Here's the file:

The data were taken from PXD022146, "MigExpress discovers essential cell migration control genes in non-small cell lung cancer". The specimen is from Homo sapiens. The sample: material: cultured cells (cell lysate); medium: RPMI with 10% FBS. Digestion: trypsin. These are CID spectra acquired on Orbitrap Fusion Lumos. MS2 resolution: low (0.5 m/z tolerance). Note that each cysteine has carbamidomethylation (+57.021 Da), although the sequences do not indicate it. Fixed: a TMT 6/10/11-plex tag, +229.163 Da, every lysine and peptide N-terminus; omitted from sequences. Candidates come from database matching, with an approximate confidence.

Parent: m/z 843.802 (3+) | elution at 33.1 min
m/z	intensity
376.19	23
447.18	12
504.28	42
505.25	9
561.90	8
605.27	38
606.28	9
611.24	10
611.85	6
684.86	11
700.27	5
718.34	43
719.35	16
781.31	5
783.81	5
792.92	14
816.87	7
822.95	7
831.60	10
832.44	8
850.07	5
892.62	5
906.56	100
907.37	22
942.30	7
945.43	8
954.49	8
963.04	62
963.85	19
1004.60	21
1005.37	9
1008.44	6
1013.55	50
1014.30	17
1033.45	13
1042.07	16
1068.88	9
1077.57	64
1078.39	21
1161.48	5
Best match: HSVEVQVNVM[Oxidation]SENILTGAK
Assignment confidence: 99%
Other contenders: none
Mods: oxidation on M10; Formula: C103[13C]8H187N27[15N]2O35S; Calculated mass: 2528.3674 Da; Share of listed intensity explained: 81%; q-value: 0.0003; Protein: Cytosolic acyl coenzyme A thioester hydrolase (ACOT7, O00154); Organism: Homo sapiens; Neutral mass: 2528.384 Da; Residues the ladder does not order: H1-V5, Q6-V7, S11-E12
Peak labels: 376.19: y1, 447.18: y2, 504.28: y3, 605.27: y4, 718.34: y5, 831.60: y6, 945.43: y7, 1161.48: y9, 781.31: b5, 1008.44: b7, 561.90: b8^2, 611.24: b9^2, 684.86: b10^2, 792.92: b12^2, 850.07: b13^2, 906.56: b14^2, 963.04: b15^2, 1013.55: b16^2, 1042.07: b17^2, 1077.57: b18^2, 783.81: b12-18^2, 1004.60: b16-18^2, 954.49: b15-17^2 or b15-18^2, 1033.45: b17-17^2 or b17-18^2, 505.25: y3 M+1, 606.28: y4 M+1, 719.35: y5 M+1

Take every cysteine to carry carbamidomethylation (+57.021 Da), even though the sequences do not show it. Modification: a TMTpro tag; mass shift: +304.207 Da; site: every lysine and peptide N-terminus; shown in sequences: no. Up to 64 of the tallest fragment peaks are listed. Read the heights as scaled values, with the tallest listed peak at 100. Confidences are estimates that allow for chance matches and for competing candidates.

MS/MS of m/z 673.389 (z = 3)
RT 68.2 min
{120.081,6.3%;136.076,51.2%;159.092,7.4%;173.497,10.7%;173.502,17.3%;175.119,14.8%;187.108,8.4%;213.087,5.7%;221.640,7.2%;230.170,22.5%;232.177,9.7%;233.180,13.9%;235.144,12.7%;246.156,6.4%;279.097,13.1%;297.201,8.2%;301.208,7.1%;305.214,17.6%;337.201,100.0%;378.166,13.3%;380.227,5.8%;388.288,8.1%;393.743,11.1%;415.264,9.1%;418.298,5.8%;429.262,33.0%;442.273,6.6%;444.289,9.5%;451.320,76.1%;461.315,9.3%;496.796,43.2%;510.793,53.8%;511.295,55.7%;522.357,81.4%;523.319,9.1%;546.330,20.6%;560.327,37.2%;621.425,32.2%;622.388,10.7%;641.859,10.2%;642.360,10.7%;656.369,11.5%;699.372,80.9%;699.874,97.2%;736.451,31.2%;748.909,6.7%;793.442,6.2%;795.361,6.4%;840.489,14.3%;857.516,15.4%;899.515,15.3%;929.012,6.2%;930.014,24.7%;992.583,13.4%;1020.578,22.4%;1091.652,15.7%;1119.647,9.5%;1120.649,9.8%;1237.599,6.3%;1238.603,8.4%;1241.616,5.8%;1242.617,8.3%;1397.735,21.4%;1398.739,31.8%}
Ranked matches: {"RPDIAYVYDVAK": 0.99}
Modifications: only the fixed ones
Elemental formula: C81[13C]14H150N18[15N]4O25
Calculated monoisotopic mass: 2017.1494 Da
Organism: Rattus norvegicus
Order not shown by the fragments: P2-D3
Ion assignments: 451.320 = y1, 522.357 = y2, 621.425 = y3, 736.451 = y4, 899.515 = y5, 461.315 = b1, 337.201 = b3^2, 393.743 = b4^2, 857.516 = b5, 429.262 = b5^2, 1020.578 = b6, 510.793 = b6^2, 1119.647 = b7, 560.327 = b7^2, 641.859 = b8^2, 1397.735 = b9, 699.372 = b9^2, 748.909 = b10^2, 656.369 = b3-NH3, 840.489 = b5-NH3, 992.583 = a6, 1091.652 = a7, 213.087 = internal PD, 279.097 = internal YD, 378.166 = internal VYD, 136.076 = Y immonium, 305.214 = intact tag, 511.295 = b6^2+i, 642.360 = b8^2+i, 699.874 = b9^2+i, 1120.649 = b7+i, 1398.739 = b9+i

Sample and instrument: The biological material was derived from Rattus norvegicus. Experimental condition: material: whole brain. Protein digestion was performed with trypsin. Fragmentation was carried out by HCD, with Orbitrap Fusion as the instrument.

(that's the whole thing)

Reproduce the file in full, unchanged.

The data were taken from PXD022146, "MigExpress discovers essential cell migration control genes in non-small cell lung cancer". The specimen is from Homo sapiens. The sample: material: cultured cells (cell lysate); medium: RPMI with 10% FBS. Digestion: trypsin. These are CID spectra acquired on Orbitrap Fusion Lumos. MS2 resolution: low (0.5 m/z tolerance). Note that each cysteine has carbamidomethylation (+57.021 Da), although the sequences do not indicate it. Fixed: a TMT 6/10/11-plex tag, +229.163 Da, every lysine and peptide N-terminus; omitted from sequences. Candidates come from database matching, with an approximate confidence.

Parent: m/z 843.802 (3+) | elution at 33.1 min
m/z	intensity
376.19	23
447.18	12
504.28	42
505.25	9
561.90	8
605.27	38
606.28	9
611.24	10
611.85	6
684.86	11
700.27	5
718.34	43
719.35	16
781.31	5
783.81	5
792.92	14
816.87	7
822.95	7
831.60	10
832.44	8
850.07	5
892.62	5
906.56	100
907.37	22
942.30	7
945.43	8
954.49	8
963.04	62
963.85	19
1004.60	21
1005.37	9
1008.44	6
1013.55	50
1014.30	17
1033.45	13
1042.07	16
1068.88	9
1077.57	64
1078.39	21
1161.48	5
Best match: HSVEVQVNVM[Oxidation]SENILTGAK
Assignment confidence: 99%
Other contenders: none
Mods: oxidation on M10; Formula: C103[13C]8H187N27[15N]2O35S; Calculated mass: 2528.3674 Da; Share of listed intensity explained: 81%; q-value: 0.0003; Protein: Cytosolic acyl coenzyme A thioester hydrolase (ACOT7, O00154); Organism: Homo sapiens; Neutral mass: 2528.384 Da; Residues the ladder does not order: H1-V5, Q6-V7, S11-E12
Peak labels: 376.19: y1, 447.18: y2, 504.28: y3, 605.27: y4, 718.34: y5, 831.60: y6, 945.43: y7, 1161.48: y9, 781.31: b5, 1008.44: b7, 561.90: b8^2, 611.24: b9^2, 684.86: b10^2, 792.92: b12^2, 850.07: b13^2, 906.56: b14^2, 963.04: b15^2, 1013.55: b16^2, 1042.07: b17^2, 1077.57: b18^2, 783.81: b12-18^2, 1004.60: b16-18^2, 954.49: b15-17^2 or b15-18^2, 1033.45: b17-17^2 or b17-18^2, 505.25: y3 M+1, 606.28: y4 M+1, 719.35: y5 M+1

Take every cysteine to carry carbamidomethylation (+57.021 Da), even though the sequences do not show it. Modification: a TMTpro tag; mass shift: +304.207 Da; site: every lysine and peptide N-terminus; shown in sequences: no. Up to 64 of the tallest fragment peaks are listed. Read the heights as scaled values, with the tallest listed peak at 100. Confidences are estimates that allow for chance matches and for competing candidates.

MS/MS of m/z 673.389 (z = 3)
RT 68.2 min
{120.081,6.3%;136.076,51.2%;159.092,7.4%;173.497,10.7%;173.502,17.3%;175.119,14.8%;187.108,8.4%;213.087,5.7%;221.640,7.2%;230.170,22.5%;232.177,9.7%;233.180,13.9%;235.144,12.7%;246.156,6.4%;279.097,13.1%;297.201,8.2%;301.208,7.1%;305.214,17.6%;337.201,100.0%;378.166,13.3%;380.227,5.8%;388.288,8.1%;393.743,11.1%;415.264,9.1%;418.298,5.8%;429.262,33.0%;442.273,6.6%;444.289,9.5%;451.320,76.1%;461.315,9.3%;496.796,43.2%;510.793,53.8%;511.295,55.7%;522.357,81.4%;523.319,9.1%;546.330,20.6%;560.327,37.2%;621.425,32.2%;622.388,10.7%;641.859,10.2%;642.360,10.7%;656.369,11.5%;699.372,80.9%;699.874,97.2%;736.451,31.2%;748.909,6.7%;793.442,6.2%;795.361,6.4%;840.489,14.3%;857.516,15.4%;899.515,15.3%;929.012,6.2%;930.014,24.7%;992.583,13.4%;1020.578,22.4%;1091.652,15.7%;1119.647,9.5%;1120.649,9.8%;1237.599,6.3%;1238.603,8.4%;1241.616,5.8%;1242.617,8.3%;1397.735,21.4%;1398.739,31.8%}
Ranked matches: {"RPDIAYVYDVAK": 0.99}
Modifications: only the fixed ones
Elemental formula: C81[13C]14H150N18[15N]4O25
Calculated monoisotopic mass: 2017.1494 Da
Organism: Rattus norvegicus
Order not shown by the fragments: P2-D3
Ion assignments: 451.320 = y1, 522.357 = y2, 621.425 = y3, 736.451 = y4, 899.515 = y5, 461.315 = b1, 337.201 = b3^2, 393.743 = b4^2, 857.516 = b5, 429.262 = b5^2, 1020.578 = b6, 510.793 = b6^2, 1119.647 = b7, 560.327 = b7^2, 641.859 = b8^2, 1397.735 = b9, 699.372 = b9^2, 748.909 = b10^2, 656.369 = b3-NH3, 840.489 = b5-NH3, 992.583 = a6, 1091.652 = a7, 213.087 = internal PD, 279.097 = internal YD, 378.166 = internal VYD, 136.076 = Y immonium, 305.214 = intact tag, 511.295 = b6^2+i, 642.360 = b8^2+i, 699.874 = b9^2+i, 1120.649 = b7+i, 1398.739 = b9+i

Sample and instrument: The biological material was derived from Rattus norvegicus. Experimental condition: material: whole brain. Protein digestion was performed with trypsin. Fragmentation was carried out by HCD, with Orbitrap Fusion as the instrument.